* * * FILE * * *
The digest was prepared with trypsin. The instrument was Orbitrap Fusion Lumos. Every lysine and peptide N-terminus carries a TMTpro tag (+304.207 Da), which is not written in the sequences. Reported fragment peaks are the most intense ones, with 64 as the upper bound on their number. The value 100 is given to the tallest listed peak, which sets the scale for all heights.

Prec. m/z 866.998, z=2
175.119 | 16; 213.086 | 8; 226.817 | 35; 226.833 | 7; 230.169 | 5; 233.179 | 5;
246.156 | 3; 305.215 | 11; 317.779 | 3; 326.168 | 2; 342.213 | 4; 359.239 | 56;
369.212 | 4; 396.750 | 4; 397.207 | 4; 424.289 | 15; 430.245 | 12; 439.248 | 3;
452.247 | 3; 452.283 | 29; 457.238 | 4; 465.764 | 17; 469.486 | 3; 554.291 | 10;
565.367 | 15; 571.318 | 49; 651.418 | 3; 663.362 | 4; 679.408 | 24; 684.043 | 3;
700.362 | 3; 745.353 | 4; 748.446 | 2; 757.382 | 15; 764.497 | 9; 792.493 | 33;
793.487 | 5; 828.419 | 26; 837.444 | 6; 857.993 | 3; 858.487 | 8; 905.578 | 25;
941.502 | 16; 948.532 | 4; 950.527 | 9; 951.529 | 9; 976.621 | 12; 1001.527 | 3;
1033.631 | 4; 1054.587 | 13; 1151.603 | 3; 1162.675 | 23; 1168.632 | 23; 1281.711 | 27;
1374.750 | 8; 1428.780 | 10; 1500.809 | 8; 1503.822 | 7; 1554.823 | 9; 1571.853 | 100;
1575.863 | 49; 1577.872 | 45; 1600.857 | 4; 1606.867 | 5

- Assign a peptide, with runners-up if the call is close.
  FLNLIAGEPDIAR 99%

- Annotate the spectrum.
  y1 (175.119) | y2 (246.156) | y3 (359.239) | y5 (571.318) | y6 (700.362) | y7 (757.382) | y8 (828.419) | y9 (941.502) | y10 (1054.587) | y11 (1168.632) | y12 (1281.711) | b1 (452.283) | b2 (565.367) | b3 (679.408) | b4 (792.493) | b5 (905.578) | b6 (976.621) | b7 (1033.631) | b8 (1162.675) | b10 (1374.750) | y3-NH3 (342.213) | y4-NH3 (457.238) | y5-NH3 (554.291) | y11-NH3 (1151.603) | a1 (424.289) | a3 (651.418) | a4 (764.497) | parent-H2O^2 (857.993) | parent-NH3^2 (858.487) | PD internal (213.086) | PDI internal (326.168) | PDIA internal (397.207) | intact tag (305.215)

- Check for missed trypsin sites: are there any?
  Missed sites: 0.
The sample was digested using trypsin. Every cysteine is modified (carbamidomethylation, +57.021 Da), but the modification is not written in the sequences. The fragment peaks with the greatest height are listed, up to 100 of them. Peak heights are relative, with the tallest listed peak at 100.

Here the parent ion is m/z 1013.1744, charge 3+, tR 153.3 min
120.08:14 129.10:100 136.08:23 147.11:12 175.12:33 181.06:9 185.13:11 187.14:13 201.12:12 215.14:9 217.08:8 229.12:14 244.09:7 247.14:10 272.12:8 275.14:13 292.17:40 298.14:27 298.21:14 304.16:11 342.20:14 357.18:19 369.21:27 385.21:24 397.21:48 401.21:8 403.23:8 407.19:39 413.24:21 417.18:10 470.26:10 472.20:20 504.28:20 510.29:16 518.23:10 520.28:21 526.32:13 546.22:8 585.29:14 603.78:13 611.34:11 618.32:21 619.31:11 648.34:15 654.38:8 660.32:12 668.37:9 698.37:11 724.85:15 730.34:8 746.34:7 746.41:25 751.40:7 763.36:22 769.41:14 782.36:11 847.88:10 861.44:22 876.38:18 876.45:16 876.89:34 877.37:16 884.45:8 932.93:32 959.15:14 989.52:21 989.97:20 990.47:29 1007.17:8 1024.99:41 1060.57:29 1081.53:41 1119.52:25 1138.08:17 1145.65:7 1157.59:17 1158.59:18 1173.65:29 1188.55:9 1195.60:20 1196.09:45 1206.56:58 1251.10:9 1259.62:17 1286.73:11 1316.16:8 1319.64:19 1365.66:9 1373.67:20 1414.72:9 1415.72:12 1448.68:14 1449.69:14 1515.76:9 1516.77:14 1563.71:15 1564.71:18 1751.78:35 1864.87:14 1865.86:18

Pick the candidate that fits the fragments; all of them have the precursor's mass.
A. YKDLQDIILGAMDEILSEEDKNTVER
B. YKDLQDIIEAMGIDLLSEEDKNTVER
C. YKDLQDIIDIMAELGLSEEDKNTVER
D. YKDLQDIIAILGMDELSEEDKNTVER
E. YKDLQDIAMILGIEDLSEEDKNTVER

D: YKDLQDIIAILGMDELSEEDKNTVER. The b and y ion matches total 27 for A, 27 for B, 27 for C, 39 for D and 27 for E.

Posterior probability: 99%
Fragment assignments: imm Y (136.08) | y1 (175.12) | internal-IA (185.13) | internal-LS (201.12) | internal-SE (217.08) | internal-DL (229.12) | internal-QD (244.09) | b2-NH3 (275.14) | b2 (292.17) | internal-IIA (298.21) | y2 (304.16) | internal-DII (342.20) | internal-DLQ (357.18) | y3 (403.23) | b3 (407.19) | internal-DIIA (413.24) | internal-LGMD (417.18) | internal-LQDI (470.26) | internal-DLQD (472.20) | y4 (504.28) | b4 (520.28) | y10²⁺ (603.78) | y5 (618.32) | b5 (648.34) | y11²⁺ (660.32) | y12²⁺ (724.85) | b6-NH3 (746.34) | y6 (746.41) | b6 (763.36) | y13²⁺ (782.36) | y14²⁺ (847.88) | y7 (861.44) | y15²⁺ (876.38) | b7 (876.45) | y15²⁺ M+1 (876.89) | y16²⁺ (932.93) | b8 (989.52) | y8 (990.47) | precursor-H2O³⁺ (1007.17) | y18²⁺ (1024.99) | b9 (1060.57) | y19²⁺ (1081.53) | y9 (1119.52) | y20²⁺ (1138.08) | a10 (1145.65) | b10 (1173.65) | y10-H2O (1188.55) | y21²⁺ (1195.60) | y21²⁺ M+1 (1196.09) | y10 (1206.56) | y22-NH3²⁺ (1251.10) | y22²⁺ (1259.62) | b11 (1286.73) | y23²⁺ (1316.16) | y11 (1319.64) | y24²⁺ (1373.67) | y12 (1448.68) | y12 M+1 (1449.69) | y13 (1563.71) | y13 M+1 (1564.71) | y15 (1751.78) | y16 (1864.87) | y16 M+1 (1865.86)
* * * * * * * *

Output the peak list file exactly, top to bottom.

The digest was prepared with trypsin. The instrument was Orbitrap Fusion Lumos. Every lysine and peptide N-terminus carries a TMTpro tag (+304.207 Da), which is not written in the sequences. Reported fragment peaks are the most intense ones, with 64 as the upper bound on their number. The value 100 is given to the tallest listed peak, which sets the scale for all heights.

Prec. m/z 866.998, z=2
175.119 | 16; 213.086 | 8; 226.817 | 35; 226.833 | 7; 230.169 | 5; 233.179 | 5;
246.156 | 3; 305.215 | 11; 317.779 | 3; 326.168 | 2; 342.213 | 4; 359.239 | 56;
369.212 | 4; 396.750 | 4; 397.207 | 4; 424.289 | 15; 430.245 | 12; 439.248 | 3;
452.247 | 3; 452.283 | 29; 457.238 | 4; 465.764 | 17; 469.486 | 3; 554.291 | 10;
565.367 | 15; 571.318 | 49; 651.418 | 3; 663.362 | 4; 679.408 | 24; 684.043 | 3;
700.362 | 3; 745.353 | 4; 748.446 | 2; 757.382 | 15; 764.497 | 9; 792.493 | 33;
793.487 | 5; 828.419 | 26; 837.444 | 6; 857.993 | 3; 858.487 | 8; 905.578 | 25;
941.502 | 16; 948.532 | 4; 950.527 | 9; 951.529 | 9; 976.621 | 12; 1001.527 | 3;
1033.631 | 4; 1054.587 | 13; 1151.603 | 3; 1162.675 | 23; 1168.632 | 23; 1281.711 | 27;
1374.750 | 8; 1428.780 | 10; 1500.809 | 8; 1503.822 | 7; 1554.823 | 9; 1571.853 | 100;
1575.863 | 49; 1577.872 | 45; 1600.857 | 4; 1606.867 | 5

- Assign a peptide, with runners-up if the call is close.
  FLNLIAGEPDIAR 99%

- Annotate the spectrum.
  y1 (175.119) | y2 (246.156) | y3 (359.239) | y5 (571.318) | y6 (700.362) | y7 (757.382) | y8 (828.419) | y9 (941.502) | y10 (1054.587) | y11 (1168.632) | y12 (1281.711) | b1 (452.283) | b2 (565.367) | b3 (679.408) | b4 (792.493) | b5 (905.578) | b6 (976.621) | b7 (1033.631) | b8 (1162.675) | b10 (1374.750) | y3-NH3 (342.213) | y4-NH3 (457.238) | y5-NH3 (554.291) | y11-NH3 (1151.603) | a1 (424.289) | a3 (651.418) | a4 (764.497) | parent-H2O^2 (857.993) | parent-NH3^2 (858.487) | PD internal (213.086) | PDI internal (326.168) | PDIA internal (397.207) | intact tag (305.215)

- Check for missed trypsin sites: are there any?
  Missed sites: 0.
The sample was digested using trypsin. Every cysteine is modified (carbamidomethylation, +57.021 Da), but the modification is not written in the sequences. The fragment peaks with the greatest height are listed, up to 100 of them. Peak heights are relative, with the tallest listed peak at 100.

Here the parent ion is m/z 1013.1744, charge 3+, tR 153.3 min
120.08:14 129.10:100 136.08:23 147.11:12 175.12:33 181.06:9 185.13:11 187.14:13 201.12:12 215.14:9 217.08:8 229.12:14 244.09:7 247.14:10 272.12:8 275.14:13 292.17:40 298.14:27 298.21:14 304.16:11 342.20:14 357.18:19 369.21:27 385.21:24 397.21:48 401.21:8 403.23:8 407.19:39 413.24:21 417.18:10 470.26:10 472.20:20 504.28:20 510.29:16 518.23:10 520.28:21 526.32:13 546.22:8 585.29:14 603.78:13 611.34:11 618.32:21 619.31:11 648.34:15 654.38:8 660.32:12 668.37:9 698.37:11 724.85:15 730.34:8 746.34:7 746.41:25 751.40:7 763.36:22 769.41:14 782.36:11 847.88:10 861.44:22 876.38:18 876.45:16 876.89:34 877.37:16 884.45:8 932.93:32 959.15:14 989.52:21 989.97:20 990.47:29 1007.17:8 1024.99:41 1060.57:29 1081.53:41 1119.52:25 1138.08:17 1145.65:7 1157.59:17 1158.59:18 1173.65:29 1188.55:9 1195.60:20 1196.09:45 1206.56:58 1251.10:9 1259.62:17 1286.73:11 1316.16:8 1319.64:19 1365.66:9 1373.67:20 1414.72:9 1415.72:12 1448.68:14 1449.69:14 1515.76:9 1516.77:14 1563.71:15 1564.71:18 1751.78:35 1864.87:14 1865.86:18

Pick the candidate that fits the fragments; all of them have the precursor's mass.
A. YKDLQDIILGAMDEILSEEDKNTVER
B. YKDLQDIIEAMGIDLLSEEDKNTVER
C. YKDLQDIIDIMAELGLSEEDKNTVER
D. YKDLQDIIAILGMDELSEEDKNTVER
E. YKDLQDIAMILGIEDLSEEDKNTVER

D: YKDLQDIIAILGMDELSEEDKNTVER. The b and y ion matches total 27 for A, 27 for B, 27 for C, 39 for D and 27 for E.

Posterior probability: 99%
Fragment assignments: imm Y (136.08) | y1 (175.12) | internal-IA (185.13) | internal-LS (201.12) | internal-SE (217.08) | internal-DL (229.12) | internal-QD (244.09) | b2-NH3 (275.14) | b2 (292.17) | internal-IIA (298.21) | y2 (304.16) | internal-DII (342.20) | internal-DLQ (357.18) | y3 (403.23) | b3 (407.19) | internal-DIIA (413.24) | internal-LGMD (417.18) | internal-LQDI (470.26) | internal-DLQD (472.20) | y4 (504.28) | b4 (520.28) | y10²⁺ (603.78) | y5 (618.32) | b5 (648.34) | y11²⁺ (660.32) | y12²⁺ (724.85) | b6-NH3 (746.34) | y6 (746.41) | b6 (763.36) | y13²⁺ (782.36) | y14²⁺ (847.88) | y7 (861.44) | y15²⁺ (876.38) | b7 (876.45) | y15²⁺ M+1 (876.89) | y16²⁺ (932.93) | b8 (989.52) | y8 (990.47) | precursor-H2O³⁺ (1007.17) | y18²⁺ (1024.99) | b9 (1060.57) | y19²⁺ (1081.53) | y9 (1119.52) | y20²⁺ (1138.08) | a10 (1145.65) | b10 (1173.65) | y10-H2O (1188.55) | y21²⁺ (1195.60) | y21²⁺ M+1 (1196.09) | y10 (1206.56) | y22-NH3²⁺ (1251.10) | y22²⁺ (1259.62) | b11 (1286.73) | y23²⁺ (1316.16) | y11 (1319.64) | y24²⁺ (1373.67) | y12 (1448.68) | y12 M+1 (1449.69) | y13 (1563.71) | y13 M+1 (1564.71) | y15 (1751.78) | y16 (1864.87) | y16 M+1 (1865.86)